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UNC found in violation of crime and safety reporting by U.S. Department of Education

old well file

Read the full story on the Clery Act Compliance Division's findings here.

The U.S. Department of Education concluded in August that UNC violated campus safety laws, including by providing inadequate systems for sexual violence victims, omitting dozens of serious crimes from annual reports, violating a federal non-retaliation provision and demonstrating a lack of administrative capability that “remains a matter of serious concern.”

The conclusions are stated in a final report sent to UNC by the department’s Clery Act Compliance Division. While the University received the report nearly three months ago, interim Chancellor Kevin Guskiewicz shared it with the campus community in an email Monday evening, the same day The Daily Tar Heel and other publications reached out for comment on it.

"My entire leadership team and I are deeply committed to ensuring that our campus, as well as the surrounding areas, are safe for our students, faculty, staff and visitors," interim Chancellor Kevin Guskiewicz said in the statement. "We will continue to invest in resources and training to ensure the University has the right tools and procedures to accurately prevent, respond to and report crimes, and issue timely notice of any known safety threats to the campus community."

The investigation began seven years ago and reviewed materials from 2009 to 2016 , stemming from a federal complaint filed by four UNC students and now-former administrator Melinda Manning.

That complaint also sparked an investigation by the department’s Office for Civil Rights, which identified “concerns and a violation” last year with UNC’s Title IX compliance. But with the Clery Act investigation’s larger scale and “significant” determinations, Clery Act expert S. Daniel Carter said, UNC now faces potentially substantial federal fines.

The final report was based on nine individual findings of UNC being out of compliance over the review period that were identified by the department in its initial February 2017 review report. Those findings were categorized as:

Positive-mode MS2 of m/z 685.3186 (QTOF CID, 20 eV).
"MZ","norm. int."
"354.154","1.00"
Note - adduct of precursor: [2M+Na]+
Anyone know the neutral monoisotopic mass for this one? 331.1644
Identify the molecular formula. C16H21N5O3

• Lack of Administrative Capability
  • Failure to Properly Define the Campus/Clery Geography
  • Failure to Issue Timely Warnings
  • Failure to Properly Compile and Disclose Crime Statistics
  • Discrepancies between the Crime Statistics Included in the ASR and the Data Submitted to the Campus Safety and Security Data Analysis Cutting Tool
  • Failure to Collect Campus Crime Information from All Required Sources
  • Failure to Follow Institutional Policy in a Case of an Alleged Sex Offense
  • Failure to Disclose Accurate and Complete Disciplinary Referral Statistics - Failure to Retain Records Needed to Substantiate Clery Act Compliance
  • Failure to Include Required Information in the Annual Fire Safety Reports

The report sustained all except for one of these findings, the exception being the finding of “Failure to Disclose Accurate and Complete Disciplinary Referral Statistics - Failure to Retain Records Needed to Substantiate Clety Act Compliance.”

The Clery Act division’s review began with a campus visit in April 2013 with the aim of reviewing UNC's incident reports, arrest records, and student and employee disciplinary documents. The review was later expanded to review “the accuracy and completeness of the University's crime statistics through the end of calendar year 2015,” according to the report.

The review process then comprised years up to May this year of back-and-forth between the compliance division and UNC. The report noted that “despite the department's best efforts, it proved impossible to full (sic) reconcile (UNC’s) narrative response with most parts” of its file reviews.

The report also found that UNC’s issuance of Honor Court charges against former student Landen Gambill —  after she’d taken part in the complaint and spoken publicly about the University’s handling of her and others’ sexual violence reports  — constituted a violation of the Clery Act’s anti-retaliation provision.

“To read a letter by an impartial investigator that is this scathing, I think (it) sends a very clear message, and I really hope that readers take it as a call to action to continue to hold the University accountable,” said Andrea Pino, an alumna who took part in filing the initial complaint.

This a developing story. Check for updates.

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